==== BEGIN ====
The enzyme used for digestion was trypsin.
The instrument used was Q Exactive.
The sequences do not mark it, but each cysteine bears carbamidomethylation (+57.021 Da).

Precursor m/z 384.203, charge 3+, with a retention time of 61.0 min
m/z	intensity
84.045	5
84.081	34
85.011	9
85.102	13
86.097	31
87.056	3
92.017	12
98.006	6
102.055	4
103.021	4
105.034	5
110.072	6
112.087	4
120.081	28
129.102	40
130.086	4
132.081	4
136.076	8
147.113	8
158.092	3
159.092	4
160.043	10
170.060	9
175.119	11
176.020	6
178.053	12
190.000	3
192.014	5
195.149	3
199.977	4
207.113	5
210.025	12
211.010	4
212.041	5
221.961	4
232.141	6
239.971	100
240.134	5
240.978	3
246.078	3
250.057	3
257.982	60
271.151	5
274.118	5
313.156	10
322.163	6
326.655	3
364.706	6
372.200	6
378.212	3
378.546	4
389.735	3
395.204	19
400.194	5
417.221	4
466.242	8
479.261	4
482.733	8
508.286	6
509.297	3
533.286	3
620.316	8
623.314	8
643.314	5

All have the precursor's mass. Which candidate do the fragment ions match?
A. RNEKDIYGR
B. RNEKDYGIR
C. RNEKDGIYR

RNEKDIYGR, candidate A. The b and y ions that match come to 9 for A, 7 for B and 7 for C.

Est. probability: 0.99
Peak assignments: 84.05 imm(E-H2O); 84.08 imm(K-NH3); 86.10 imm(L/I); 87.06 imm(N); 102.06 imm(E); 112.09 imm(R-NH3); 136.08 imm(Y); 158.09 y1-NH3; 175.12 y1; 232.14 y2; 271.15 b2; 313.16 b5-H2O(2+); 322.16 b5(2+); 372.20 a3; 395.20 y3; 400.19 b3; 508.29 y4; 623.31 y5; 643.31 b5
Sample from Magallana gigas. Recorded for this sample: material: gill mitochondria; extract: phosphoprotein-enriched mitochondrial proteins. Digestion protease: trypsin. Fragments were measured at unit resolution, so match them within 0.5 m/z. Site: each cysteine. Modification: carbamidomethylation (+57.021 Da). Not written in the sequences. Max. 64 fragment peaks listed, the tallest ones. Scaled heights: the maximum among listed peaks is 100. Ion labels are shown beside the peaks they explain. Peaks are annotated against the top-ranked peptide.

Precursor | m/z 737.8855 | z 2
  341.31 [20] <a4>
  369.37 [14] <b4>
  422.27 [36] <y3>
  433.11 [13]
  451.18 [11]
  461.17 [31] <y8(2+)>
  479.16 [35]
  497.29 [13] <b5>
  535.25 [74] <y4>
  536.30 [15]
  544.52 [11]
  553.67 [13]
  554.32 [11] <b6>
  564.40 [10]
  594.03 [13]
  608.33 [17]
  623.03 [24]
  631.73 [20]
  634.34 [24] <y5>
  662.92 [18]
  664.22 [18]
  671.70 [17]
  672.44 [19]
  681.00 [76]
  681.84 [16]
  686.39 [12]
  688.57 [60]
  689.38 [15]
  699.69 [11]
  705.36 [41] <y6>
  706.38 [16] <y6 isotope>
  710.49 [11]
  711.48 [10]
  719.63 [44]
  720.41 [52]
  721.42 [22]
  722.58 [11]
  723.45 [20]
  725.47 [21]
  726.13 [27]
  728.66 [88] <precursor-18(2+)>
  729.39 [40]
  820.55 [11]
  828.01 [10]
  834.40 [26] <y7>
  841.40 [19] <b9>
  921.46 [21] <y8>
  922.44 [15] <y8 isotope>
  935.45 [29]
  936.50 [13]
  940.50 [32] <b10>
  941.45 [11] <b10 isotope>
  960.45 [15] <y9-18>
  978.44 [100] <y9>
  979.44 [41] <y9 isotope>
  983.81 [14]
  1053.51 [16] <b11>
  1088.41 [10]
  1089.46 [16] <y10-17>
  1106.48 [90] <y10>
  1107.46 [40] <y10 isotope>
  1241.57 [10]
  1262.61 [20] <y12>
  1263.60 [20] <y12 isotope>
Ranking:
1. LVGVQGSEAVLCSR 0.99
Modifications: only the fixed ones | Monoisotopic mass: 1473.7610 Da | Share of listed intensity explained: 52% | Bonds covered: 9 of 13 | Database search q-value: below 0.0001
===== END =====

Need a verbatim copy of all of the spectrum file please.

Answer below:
The enzyme used for digestion was trypsin.
The instrument used was Q Exactive.
The sequences do not mark it, but each cysteine bears carbamidomethylation (+57.021 Da).

Precursor m/z 384.203, charge 3+, with a retention time of 61.0 min
m/z	intensity
84.045	5
84.081	34
85.011	9
85.102	13
86.097	31
87.056	3
92.017	12
98.006	6
102.055	4
103.021	4
105.034	5
110.072	6
112.087	4
120.081	28
129.102	40
130.086	4
132.081	4
136.076	8
147.113	8
158.092	3
159.092	4
160.043	10
170.060	9
175.119	11
176.020	6
178.053	12
190.000	3
192.014	5
195.149	3
199.977	4
207.113	5
210.025	12
211.010	4
212.041	5
221.961	4
232.141	6
239.971	100
240.134	5
240.978	3
246.078	3
250.057	3
257.982	60
271.151	5
274.118	5
313.156	10
322.163	6
326.655	3
364.706	6
372.200	6
378.212	3
378.546	4
389.735	3
395.204	19
400.194	5
417.221	4
466.242	8
479.261	4
482.733	8
508.286	6
509.297	3
533.286	3
620.316	8
623.314	8
643.314	5

All have the precursor's mass. Which candidate do the fragment ions match?
A. RNEKDIYGR
B. RNEKDYGIR
C. RNEKDGIYR

RNEKDIYGR, candidate A. The b and y ions that match come to 9 for A, 7 for B and 7 for C.

Est. probability: 0.99
Peak assignments: 84.05 imm(E-H2O); 84.08 imm(K-NH3); 86.10 imm(L/I); 87.06 imm(N); 102.06 imm(E); 112.09 imm(R-NH3); 136.08 imm(Y); 158.09 y1-NH3; 175.12 y1; 232.14 y2; 271.15 b2; 313.16 b5-H2O(2+); 322.16 b5(2+); 372.20 a3; 395.20 y3; 400.19 b3; 508.29 y4; 623.31 y5; 643.31 b5
Sample from Magallana gigas. Recorded for this sample: material: gill mitochondria; extract: phosphoprotein-enriched mitochondrial proteins. Digestion protease: trypsin. Fragments were measured at unit resolution, so match them within 0.5 m/z. Site: each cysteine. Modification: carbamidomethylation (+57.021 Da). Not written in the sequences. Max. 64 fragment peaks listed, the tallest ones. Scaled heights: the maximum among listed peaks is 100. Ion labels are shown beside the peaks they explain. Peaks are annotated against the top-ranked peptide.

Precursor | m/z 737.8855 | z 2
  341.31 [20] <a4>
  369.37 [14] <b4>
  422.27 [36] <y3>
  433.11 [13]
  451.18 [11]
  461.17 [31] <y8(2+)>
  479.16 [35]
  497.29 [13] <b5>
  535.25 [74] <y4>
  536.30 [15]
  544.52 [11]
  553.67 [13]
  554.32 [11] <b6>
  564.40 [10]
  594.03 [13]
  608.33 [17]
  623.03 [24]
  631.73 [20]
  634.34 [24] <y5>
  662.92 [18]
  664.22 [18]
  671.70 [17]
  672.44 [19]
  681.00 [76]
  681.84 [16]
  686.39 [12]
  688.57 [60]
  689.38 [15]
  699.69 [11]
  705.36 [41] <y6>
  706.38 [16] <y6 isotope>
  710.49 [11]
  711.48 [10]
  719.63 [44]
  720.41 [52]
  721.42 [22]
  722.58 [11]
  723.45 [20]
  725.47 [21]
  726.13 [27]
  728.66 [88] <precursor-18(2+)>
  729.39 [40]
  820.55 [11]
  828.01 [10]
  834.40 [26] <y7>
  841.40 [19] <b9>
  921.46 [21] <y8>
  922.44 [15] <y8 isotope>
  935.45 [29]
  936.50 [13]
  940.50 [32] <b10>
  941.45 [11] <b10 isotope>
  960.45 [15] <y9-18>
  978.44 [100] <y9>
  979.44 [41] <y9 isotope>
  983.81 [14]
  1053.51 [16] <b11>
  1088.41 [10]
  1089.46 [16] <y10-17>
  1106.48 [90] <y10>
  1107.46 [40] <y10 isotope>
  1241.57 [10]
  1262.61 [20] <y12>
  1263.60 [20] <y12 isotope>
Ranking:
1. LVGVQGSEAVLCSR 0.99
Modifications: only the fixed ones | Monoisotopic mass: 1473.7610 Da | Share of listed intensity explained: 52% | Bonds covered: 9 of 13 | Database search q-value: below 0.0001